(Recasts, adds details on settlement, previous filing)
NEW YORK Dec 31 (Reuters) - The Travelers Companies (TRV.N), one of the top U.S. insurers, on Monday agreed to settle a class-action suit and investigations by several states into industry-wide insurance practices.
Travelers, the biggest U.S. writer of commercial auto and business insurance, said in a filing that the settlements are subject to court approval, and will not have a material impact on its financial results. It did not provide any settlement amounts.
Travelers said the class-action suit, which has been pending since 2004, involved charges of bid-rigging, contingent commissions and "finite" insurance, according to filings with the U.S. Securities and Exchange Commission.
Contingent commissions were paid by insurers to brokers who brought in the most business to those insurers, even though the brokers were supposed to be working for clients.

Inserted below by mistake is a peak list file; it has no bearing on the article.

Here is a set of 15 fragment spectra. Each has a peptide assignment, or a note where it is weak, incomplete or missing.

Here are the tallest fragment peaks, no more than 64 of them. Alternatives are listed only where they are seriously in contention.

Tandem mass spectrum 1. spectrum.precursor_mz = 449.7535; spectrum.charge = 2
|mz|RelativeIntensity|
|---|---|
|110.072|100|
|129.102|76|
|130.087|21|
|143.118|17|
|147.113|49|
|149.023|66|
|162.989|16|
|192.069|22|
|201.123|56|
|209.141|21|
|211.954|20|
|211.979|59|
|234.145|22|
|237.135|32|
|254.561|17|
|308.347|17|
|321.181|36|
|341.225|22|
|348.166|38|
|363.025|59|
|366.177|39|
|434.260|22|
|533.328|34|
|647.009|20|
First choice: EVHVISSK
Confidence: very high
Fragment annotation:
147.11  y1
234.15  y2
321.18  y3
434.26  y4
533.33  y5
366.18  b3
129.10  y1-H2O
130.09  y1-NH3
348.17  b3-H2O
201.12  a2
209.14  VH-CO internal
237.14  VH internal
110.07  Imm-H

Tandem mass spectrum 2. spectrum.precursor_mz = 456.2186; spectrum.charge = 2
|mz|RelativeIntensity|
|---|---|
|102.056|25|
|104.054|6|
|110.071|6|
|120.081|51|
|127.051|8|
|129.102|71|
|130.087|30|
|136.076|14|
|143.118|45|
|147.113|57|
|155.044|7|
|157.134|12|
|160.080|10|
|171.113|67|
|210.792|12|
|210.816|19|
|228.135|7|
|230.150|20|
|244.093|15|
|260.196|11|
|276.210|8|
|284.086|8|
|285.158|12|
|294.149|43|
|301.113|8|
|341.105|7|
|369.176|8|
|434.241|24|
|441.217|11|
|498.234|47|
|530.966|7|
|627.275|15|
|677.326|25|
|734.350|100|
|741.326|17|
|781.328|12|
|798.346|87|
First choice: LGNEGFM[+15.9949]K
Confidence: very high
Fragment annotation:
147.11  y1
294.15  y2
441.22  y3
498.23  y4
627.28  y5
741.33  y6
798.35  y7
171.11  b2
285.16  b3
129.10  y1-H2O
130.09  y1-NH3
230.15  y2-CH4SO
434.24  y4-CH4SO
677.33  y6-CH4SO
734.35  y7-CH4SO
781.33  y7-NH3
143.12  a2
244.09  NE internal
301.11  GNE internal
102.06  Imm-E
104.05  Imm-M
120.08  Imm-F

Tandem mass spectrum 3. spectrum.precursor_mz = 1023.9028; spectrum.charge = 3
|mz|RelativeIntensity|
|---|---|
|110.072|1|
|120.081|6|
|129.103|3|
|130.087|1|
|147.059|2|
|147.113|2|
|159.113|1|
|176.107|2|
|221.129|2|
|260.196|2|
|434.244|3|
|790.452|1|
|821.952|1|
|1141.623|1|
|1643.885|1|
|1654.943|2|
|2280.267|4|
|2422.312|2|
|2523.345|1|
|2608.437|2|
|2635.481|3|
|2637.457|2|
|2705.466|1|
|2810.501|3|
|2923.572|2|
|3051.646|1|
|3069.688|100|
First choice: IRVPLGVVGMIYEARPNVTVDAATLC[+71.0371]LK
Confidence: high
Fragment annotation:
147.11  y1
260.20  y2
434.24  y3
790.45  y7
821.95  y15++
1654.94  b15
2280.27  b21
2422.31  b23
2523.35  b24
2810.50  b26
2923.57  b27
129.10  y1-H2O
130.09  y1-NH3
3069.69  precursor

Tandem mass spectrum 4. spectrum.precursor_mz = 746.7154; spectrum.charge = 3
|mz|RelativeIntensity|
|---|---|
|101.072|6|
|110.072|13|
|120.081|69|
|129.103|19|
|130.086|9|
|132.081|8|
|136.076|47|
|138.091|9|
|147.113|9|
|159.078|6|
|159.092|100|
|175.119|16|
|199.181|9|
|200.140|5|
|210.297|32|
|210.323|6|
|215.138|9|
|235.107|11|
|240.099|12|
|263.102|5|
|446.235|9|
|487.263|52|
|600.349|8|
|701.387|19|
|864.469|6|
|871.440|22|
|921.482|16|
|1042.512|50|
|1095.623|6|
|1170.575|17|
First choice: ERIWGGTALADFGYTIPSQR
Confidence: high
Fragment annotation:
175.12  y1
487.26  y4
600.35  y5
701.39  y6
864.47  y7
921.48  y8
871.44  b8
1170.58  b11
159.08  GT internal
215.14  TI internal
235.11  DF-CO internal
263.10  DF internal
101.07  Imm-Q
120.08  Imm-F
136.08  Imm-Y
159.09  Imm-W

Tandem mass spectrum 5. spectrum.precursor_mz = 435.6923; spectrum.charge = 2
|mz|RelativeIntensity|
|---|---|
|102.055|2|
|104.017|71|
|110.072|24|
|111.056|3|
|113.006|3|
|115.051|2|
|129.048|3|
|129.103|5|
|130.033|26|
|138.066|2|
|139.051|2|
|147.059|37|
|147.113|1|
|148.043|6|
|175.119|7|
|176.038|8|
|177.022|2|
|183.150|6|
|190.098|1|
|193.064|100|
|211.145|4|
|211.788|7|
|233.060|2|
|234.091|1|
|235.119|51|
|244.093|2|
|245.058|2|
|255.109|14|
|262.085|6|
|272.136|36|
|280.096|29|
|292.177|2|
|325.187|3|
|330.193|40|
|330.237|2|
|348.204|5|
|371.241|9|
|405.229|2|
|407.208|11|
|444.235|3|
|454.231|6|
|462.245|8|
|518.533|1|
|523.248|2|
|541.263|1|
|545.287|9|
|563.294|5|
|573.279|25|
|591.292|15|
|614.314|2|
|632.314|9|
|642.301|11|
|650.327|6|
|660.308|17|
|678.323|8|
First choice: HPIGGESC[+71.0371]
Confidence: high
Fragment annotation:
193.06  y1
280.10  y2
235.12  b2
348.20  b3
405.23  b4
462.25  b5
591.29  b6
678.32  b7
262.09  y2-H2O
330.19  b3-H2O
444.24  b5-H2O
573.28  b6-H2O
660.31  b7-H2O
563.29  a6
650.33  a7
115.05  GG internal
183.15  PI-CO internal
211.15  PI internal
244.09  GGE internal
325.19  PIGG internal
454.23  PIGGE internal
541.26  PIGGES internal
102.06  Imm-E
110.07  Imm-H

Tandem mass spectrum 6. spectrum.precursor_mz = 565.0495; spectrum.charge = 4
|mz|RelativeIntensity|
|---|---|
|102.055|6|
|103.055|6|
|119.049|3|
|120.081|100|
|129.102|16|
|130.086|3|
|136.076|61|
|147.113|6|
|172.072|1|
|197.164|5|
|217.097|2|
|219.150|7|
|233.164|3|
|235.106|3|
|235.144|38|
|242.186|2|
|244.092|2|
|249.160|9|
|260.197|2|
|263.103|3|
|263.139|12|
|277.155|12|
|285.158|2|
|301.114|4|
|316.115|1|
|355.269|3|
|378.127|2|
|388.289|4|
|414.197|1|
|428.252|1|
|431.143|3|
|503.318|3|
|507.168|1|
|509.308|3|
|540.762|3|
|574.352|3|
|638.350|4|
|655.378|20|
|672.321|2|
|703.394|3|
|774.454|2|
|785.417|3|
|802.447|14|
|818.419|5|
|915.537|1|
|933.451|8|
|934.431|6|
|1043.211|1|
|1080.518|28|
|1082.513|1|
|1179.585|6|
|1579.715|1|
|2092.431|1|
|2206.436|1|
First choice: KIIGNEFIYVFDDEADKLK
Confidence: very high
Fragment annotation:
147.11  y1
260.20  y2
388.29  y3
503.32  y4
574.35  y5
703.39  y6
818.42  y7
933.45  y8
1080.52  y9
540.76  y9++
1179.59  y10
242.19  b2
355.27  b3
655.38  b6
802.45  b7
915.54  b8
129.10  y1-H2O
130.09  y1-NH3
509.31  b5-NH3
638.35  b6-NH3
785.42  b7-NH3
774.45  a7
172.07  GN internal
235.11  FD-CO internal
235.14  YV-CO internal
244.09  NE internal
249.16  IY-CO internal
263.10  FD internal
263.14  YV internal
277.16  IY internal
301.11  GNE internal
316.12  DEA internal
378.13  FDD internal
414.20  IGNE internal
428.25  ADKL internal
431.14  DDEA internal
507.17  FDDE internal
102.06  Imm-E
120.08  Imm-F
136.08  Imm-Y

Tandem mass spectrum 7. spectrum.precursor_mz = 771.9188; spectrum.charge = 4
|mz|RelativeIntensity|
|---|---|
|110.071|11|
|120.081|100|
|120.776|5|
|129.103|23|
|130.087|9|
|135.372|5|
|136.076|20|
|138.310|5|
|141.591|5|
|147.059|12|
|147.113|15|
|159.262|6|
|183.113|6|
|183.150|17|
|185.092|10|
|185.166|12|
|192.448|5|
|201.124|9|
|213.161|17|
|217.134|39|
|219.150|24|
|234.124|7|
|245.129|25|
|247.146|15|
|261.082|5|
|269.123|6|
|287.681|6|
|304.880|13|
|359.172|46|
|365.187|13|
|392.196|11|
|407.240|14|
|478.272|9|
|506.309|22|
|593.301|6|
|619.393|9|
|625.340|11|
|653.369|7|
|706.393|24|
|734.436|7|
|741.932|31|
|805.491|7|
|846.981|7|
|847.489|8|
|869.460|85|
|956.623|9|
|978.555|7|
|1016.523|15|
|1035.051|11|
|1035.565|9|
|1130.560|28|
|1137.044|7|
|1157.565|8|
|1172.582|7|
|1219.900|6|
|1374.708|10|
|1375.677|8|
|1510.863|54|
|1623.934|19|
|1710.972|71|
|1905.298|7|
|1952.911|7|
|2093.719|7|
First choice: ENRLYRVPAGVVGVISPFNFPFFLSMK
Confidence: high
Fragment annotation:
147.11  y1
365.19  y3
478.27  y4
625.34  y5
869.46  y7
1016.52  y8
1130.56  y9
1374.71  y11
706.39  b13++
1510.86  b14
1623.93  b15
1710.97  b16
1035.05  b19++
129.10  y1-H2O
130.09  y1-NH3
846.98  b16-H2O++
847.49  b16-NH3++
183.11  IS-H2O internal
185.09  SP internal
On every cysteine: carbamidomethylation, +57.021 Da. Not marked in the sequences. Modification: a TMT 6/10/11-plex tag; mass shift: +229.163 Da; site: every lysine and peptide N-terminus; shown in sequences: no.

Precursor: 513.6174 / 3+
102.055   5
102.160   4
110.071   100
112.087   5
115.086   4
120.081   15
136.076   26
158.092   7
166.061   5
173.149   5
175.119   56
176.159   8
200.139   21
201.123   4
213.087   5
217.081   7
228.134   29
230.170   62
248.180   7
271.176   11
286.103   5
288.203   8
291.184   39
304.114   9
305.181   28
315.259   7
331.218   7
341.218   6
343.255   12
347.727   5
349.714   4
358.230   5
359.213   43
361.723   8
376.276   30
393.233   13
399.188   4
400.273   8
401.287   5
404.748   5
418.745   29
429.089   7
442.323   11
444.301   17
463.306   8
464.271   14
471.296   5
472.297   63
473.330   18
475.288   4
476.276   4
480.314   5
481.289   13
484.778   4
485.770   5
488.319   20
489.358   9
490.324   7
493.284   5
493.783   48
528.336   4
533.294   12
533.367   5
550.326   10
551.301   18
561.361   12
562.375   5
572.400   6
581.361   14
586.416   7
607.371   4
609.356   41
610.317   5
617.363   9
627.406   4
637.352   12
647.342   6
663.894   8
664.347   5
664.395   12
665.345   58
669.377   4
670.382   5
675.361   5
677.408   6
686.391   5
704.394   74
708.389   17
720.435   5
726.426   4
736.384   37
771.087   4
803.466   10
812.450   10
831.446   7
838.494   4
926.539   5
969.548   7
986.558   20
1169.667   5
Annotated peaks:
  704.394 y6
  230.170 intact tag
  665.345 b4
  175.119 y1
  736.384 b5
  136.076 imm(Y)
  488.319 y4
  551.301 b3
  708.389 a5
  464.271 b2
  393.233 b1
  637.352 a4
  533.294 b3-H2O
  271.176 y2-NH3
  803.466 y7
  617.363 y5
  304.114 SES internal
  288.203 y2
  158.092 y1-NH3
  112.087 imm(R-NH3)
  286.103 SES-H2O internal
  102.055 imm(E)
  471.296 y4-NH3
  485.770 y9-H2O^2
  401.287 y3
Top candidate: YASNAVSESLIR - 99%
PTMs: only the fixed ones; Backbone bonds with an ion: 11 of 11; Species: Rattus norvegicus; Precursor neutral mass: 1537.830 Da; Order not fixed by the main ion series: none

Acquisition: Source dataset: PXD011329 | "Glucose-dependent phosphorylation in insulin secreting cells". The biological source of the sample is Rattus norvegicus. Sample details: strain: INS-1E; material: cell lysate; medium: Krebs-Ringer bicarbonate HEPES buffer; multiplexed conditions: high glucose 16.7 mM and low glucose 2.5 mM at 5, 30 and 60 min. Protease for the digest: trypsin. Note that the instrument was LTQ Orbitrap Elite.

Finite insurance are policies with little risk that were sometimes used to inflate earnings or camouflage losses.
A Travelers spokeswoman had no further comment on the filing.
In addition to the class-action settlement, Travelers said it reached agreement with the attorneys general of Florida, Hawaii, Maryland, Michigan, Oregon, Texas, West Virginia, Massachusetts and Pennsylvania and the District of Columbia settling their investigations into compensation and insurance placement.
While contingent commissions are not technically illegal, attorney generals such as Eliot Spitzer, now New York governor, have targeted them because they create a conflict of interest for brokers.
In November, retirement insurer Principal Financial Group (PFG.N) paid $5 million to settle charges by Connecticut Attorney General Richard Blumenthal that it concealed payments to brokers in order to get pension plan business.
In January a U.S. judge in Hartford, Connecticut, will hear a case involving former General Re Corp and American International Group (AIG.N) executives who allegedly conspired to help help AIG inflate reserves on its books by using finite insurance.
(Reporting by Ed Leefeldt, editing by Dave Zimmerman)